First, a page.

Bill Kopp: You’ve used keyboards before, of course, but the new album (and the last couple) features Mike Keneally, as opposed to on some of the earlier albums where you sometimes overdubbed keys yourself. Does having Mike on board allow you to expand what the keyboard is able to do in your music?

Joe Satriani: Oh, absolutely. I still play keyboards on the album, but it’s easy to pick my stuff out: mine is the slow-moving keyboard kind of stuff – the odd noises and things like that – and Mike is a full-on keyboard player. He’s a virtuoso musician.

BK: I remember him from his days with Frank Zappa.

JS: Right. So if you take a song like “Lies and Truths” form the new record, there are some weird sustaining synthesizer notes going on throughout; that’s my performance, from my home studio. But all of the really cool moving keyboards – organs and harmonic synthesizer stuff going through the choruses – that’s all Mike, ’cause I can’t play that kind of stuff.

And Mike can improvise: he can give you unbelievable performances one after the other. You’re always spoiled.

BK: Following on that point, to what extent do you map out what you want Mike – and the other players, for that matter – to play on the records, and to what degree do you leave it up to them?

JS: Some of the songs come with quite a lot of recorded information that I prepare in my home studio. And we record along with the prerecorded tracks. I’ll play the melody and solo live, and we’ll be listening to my rhythm guitar tracks from the home studio. It might be that there’s already an organ part, and I want Mike to play grand piano live, or there might be a song where there’s almost nothing. In that case we’re playing as a live band in the studio. So it really depends song to song.

I’ll play the music for them in the morning; we’ll listen to it two or three times. Then they’ll make their own charts, and go out and fiddle with their gear to find the instruments and amplifiers that they thing are going to work best. And then we start recording impressions; I guess that’s what you’d have to call it. And I give them the freedom to do something to the song that they think would make it better. They listen to each other, and bounce off what they’re hearing. And then after about seven or eight takes, generally we’ve got something that’s worth hearing. It’s that easy.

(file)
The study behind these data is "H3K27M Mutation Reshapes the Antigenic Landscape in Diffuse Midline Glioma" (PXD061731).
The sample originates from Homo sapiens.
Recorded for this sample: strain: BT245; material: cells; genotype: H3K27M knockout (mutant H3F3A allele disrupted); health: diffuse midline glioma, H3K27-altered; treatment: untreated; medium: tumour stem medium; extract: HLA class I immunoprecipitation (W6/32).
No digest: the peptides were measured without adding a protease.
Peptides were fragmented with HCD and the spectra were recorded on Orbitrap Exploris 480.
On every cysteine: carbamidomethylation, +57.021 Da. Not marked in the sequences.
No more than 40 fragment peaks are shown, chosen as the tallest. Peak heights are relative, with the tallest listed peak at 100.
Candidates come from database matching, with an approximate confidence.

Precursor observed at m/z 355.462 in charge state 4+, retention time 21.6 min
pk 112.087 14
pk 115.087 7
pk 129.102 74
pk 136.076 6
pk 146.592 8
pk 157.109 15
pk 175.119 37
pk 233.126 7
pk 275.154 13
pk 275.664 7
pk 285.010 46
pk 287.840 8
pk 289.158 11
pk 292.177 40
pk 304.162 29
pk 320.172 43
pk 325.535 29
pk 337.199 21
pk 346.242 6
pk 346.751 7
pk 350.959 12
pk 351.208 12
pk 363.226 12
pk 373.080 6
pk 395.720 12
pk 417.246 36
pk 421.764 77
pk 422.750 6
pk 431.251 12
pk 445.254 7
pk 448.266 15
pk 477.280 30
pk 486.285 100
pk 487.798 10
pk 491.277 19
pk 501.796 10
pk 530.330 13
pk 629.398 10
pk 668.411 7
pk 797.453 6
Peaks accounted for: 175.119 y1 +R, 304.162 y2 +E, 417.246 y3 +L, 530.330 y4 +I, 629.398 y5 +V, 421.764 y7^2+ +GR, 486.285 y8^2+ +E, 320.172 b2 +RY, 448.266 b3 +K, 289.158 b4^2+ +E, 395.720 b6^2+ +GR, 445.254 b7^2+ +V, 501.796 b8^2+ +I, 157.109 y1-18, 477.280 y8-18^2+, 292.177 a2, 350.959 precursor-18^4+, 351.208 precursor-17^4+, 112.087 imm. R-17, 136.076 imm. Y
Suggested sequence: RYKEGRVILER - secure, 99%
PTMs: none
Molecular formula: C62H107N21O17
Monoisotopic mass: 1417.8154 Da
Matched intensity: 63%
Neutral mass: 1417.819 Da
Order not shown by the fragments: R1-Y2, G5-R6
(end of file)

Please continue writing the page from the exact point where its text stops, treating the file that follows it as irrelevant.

BK: If pressed to put into words how Unstoppable Momentum differs from your previous work, how would you respond?

JS: Well, it might be…it’s hard for me to say. Because that’s a critic’s view, and I don’t have that perspective. I’m too close to it.

But I can tell what I went into it trying to do. I tried to make it my most melodic record, and I wanted to break free even more from the constraints of the instrumental guitarist. So I felt like, “If I want to do a song like ‘I’ll Put a Stone on Your Cairn,’ or I want to do ‘Three sheets to the Wind,’ or I want to have songs like ‘Jumpin’ Out’ and ‘A Celebration’ on the same record, I’m just gonna do it.” I’m just gonna let it happen; I’m not going to let any exterior force make me think that I have to make all the songs sound the same…the same guitar sound, or playing a certain way.